‘Secret Recipes from the World Famous New York Bakery’ by Dominique Ansel

Dominique Ansel Secret Recipes from the World Famous New York BakeryLast year I had this great spate of productivity – I promised myself that I would read at least one book a month and often managed two. I was trying to get through the classics, the Nobel prize winners and the smart books that every intelligent thinking person should be able to casually boast about.

To be quite honest, it got pretty boring. Some of the books were so tedious, that I had to splice trashy novels, sometimes several, in between them just to get through. On occasions, I did the sane thing and just gave up.

Then things got busy and I soon dropped the charade.

But at the end of last year, when I moved into my new home and had months without internet, I started to read again. Looking through the books I had on my tablet, I saw Dominique Ansel’s book, Dominique Ansel: Secret Recipes from the World Famous New York Bakery.

I had, evidently, downloaded it at some point and then proceeded to forget about it.

Now, I’m not much of a cookbook reader – I like to flip through one now and then (Phaidon’s Coco is my favourite), look at the stunning photographs and try to inspire myself to cook something fancy. I almost never follow a recipe but I might steal an idea here and there to liven up my repertoire, usually because I’ve become so bored of eating the food I’m cooking on a day-to-day basis.

Having just finished another novel, Ansel’s book, a representative of a different genre, looked pretty good.

Unlike your average cookbook, which starts with a couple of pages of introduction before launching into a hundred or so recipes, Ansel’s book has chapters and chapters of text before running onto a handful of recipes (I didn’t count them but there aren’t that many).

But what I liked about it is that it wasn’t just some authoritative drivel about how you should prep your baking tray or why organic stone-milled heritage flour is the only kind you should be using. Instead, it explained the best way to do things through a series of stories.

These were stories about failing to make the perfect macaron, emigrating to the US and discovering the cookie and creating the iconic cronut. Yes, a version of the cronut recipe is in the book.

It was a realistic, and well-written, account of life as a pastry chef. And even though I generally shun fads, I suddenly found myself wishing I had a cronut at 3am. In any case, I gained a whole lot of respect for Ansel through the writing in his book.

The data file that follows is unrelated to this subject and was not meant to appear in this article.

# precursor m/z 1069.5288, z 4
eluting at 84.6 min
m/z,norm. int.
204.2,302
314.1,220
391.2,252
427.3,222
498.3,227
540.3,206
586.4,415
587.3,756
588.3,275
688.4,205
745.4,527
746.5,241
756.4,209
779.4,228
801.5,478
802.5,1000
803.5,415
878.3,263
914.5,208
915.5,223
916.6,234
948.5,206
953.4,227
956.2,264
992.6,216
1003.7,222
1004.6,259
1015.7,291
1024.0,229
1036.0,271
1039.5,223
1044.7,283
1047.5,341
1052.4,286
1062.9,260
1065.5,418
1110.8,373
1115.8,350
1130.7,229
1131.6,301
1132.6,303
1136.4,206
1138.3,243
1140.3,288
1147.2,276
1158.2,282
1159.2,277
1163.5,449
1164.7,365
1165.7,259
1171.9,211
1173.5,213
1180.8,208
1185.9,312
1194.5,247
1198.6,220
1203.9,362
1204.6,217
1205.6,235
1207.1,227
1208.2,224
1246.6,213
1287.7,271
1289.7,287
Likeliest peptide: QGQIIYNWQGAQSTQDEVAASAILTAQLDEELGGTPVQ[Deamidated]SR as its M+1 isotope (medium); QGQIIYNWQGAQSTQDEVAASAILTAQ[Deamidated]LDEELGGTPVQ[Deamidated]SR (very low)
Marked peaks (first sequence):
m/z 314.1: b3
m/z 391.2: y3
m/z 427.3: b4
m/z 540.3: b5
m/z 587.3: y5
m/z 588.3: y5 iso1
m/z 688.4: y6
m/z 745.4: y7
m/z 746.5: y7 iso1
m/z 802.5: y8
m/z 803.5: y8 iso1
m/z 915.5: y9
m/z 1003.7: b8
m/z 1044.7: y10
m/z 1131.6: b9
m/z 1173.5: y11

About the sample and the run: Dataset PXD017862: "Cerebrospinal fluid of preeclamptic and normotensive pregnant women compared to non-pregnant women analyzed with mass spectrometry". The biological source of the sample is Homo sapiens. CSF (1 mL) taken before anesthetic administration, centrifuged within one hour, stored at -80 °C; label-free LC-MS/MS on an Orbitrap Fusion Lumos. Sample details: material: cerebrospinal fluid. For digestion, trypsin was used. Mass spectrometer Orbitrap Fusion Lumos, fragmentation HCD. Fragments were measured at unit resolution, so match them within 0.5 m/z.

As for whether I’ll be making the cronut at home, the answer is in all likelihood no. Having made croissants at Leiths, I don’t need to look through the cronut recipe to recognise how time-consuming and technically challenging it is. I would much rather travel to New York to have the real deal, made by professionals who really care about and know what they’re doing.

Still, it was a nice interlude between light and heavy reading.

‘East End Paradise’ by Jojo Tulloh

East End Paradise by Jojo TullohOriginally published in 2009 as Freshly Picked, East End Paradise is a collection of recipes and anecdotes based on the fruits of Jojo Tulloh‘s allotment in Leyton, East London. As the food editor of The Week, Tulloh knows a thing or two about food. But reading through East End Paradise, it seems that it wasn’t until she acquired an allotment in 2002 that she really began to learn about food and appreciate its seasonality.

When she first started her allotment, following the advice of novelist Frank Ronan, she knew little about growing things. Despite pouring over numerous gardening books, nothing was quite like the help and advice from her allotment neighbour – a formidable Turkish woman named Makbala. Over time she garnered allotment knowledge from all her green-fingered neighbours, and of course through sheer hard work and experimentation, all of which weaves a slice of something extra into the narrative of her book.

The recipes are split into the four main seasons: spring, summer, autumn and winter. From there on in, it gets a little more confusing. Each season comes with a note on the sort of things that you might plant and the sort of things you might harvest. But given the narrative nature of the book, it’s not always immediately clear which is which. Once you navigate past this though, it’s not too dissimilar to Stephanie Alexander‘s Kitchen Garden Companion – the recipes are arranged in ingredient led sections with an introduction preceding each set.